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Revitalizing Endangered Languages

Edited by Justyna Olko & Julia Sallabank

Revitalizing Endangered Languages "This guidebook provides ideas and strategies, as well as some background, to help with the effective revitalization of endangered languages. It covers a broad scope of themes including effective planning, benefits, wellbeing, economic aspects, attitudes and ideologies."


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Academic Paper


Title: The impact of preschool attendance on children's bidialectism in The Netherlands: Why toddlers may stop speaking a regional language (Limburgish) at home
Author: Leonie Cornips
Linguistic Field: Sociolinguistics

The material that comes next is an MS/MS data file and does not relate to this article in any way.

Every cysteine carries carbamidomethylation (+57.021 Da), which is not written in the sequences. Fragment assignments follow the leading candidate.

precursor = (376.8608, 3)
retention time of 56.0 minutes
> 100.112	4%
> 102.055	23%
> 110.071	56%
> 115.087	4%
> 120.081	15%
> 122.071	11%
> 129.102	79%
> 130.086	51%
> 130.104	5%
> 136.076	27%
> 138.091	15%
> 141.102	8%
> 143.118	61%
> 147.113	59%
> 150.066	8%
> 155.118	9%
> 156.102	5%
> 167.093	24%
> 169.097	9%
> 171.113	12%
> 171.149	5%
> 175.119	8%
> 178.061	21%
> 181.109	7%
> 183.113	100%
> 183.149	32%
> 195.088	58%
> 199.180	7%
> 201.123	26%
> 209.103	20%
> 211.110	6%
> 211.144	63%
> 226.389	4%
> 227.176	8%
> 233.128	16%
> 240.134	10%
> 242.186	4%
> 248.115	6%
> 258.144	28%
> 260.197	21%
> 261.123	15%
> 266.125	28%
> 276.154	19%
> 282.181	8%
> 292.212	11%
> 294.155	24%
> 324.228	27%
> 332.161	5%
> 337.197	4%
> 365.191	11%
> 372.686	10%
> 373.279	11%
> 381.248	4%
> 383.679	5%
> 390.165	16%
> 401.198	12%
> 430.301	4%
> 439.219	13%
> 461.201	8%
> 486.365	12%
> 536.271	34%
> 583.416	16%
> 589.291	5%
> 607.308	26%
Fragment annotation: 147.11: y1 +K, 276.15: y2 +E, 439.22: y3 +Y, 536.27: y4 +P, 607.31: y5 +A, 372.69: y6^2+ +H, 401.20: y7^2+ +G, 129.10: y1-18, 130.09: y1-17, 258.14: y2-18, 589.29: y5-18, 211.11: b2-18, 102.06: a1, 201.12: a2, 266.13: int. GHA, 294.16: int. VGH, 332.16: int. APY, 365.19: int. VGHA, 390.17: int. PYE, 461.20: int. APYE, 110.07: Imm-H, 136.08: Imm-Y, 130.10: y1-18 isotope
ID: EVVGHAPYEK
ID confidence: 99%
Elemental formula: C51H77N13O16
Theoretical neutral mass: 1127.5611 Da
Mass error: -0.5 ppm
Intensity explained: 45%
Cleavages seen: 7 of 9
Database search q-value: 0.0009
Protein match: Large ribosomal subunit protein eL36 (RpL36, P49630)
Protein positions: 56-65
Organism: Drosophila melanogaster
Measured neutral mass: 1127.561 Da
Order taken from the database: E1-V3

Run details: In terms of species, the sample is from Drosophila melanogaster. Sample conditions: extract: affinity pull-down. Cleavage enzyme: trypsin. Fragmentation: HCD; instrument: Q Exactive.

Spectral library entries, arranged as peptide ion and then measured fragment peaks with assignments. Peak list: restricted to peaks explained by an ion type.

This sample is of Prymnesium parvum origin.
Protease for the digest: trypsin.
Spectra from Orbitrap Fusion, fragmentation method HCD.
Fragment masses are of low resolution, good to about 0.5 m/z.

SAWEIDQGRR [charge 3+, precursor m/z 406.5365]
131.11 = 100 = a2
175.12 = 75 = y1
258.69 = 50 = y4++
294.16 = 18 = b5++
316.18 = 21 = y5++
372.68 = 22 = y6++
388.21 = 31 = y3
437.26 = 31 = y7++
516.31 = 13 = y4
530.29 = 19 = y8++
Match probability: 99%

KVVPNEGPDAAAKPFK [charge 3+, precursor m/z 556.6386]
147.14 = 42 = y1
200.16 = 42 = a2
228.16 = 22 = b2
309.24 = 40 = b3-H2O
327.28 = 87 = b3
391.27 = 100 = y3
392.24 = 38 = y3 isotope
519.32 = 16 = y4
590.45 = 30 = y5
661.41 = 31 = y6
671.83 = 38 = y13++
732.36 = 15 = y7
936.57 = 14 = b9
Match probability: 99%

Subject Language: Limburgish
Abstract: This article addresses the question as to why toddlers in The Netherlands may stop speaking their regional language—Limburgish—as their home language after entering preschool, even when both parents speak Limburgish at home. The question is addressed through the concept of the total linguistic fact (Silverstein 1985): language ideology, language choice, and language practices mutually shape and inform each other. Language ideologies in wider society impact educational practices in preschool. Hierarchical teacher-child and influential peer interactions show the negative effects of speaking Limburgish. Preschool language socialization practices have a profound effect on language choice and shift by toddlers at home who are still in the midst of their linguistic, pragmatic, cognitive, and social development of both Limburgish and Dutch as first languages.

CUP AT LINGUIST

This article appears IN Language in Society Vol. 49, Issue 3, which you can READ on Cambridge's site .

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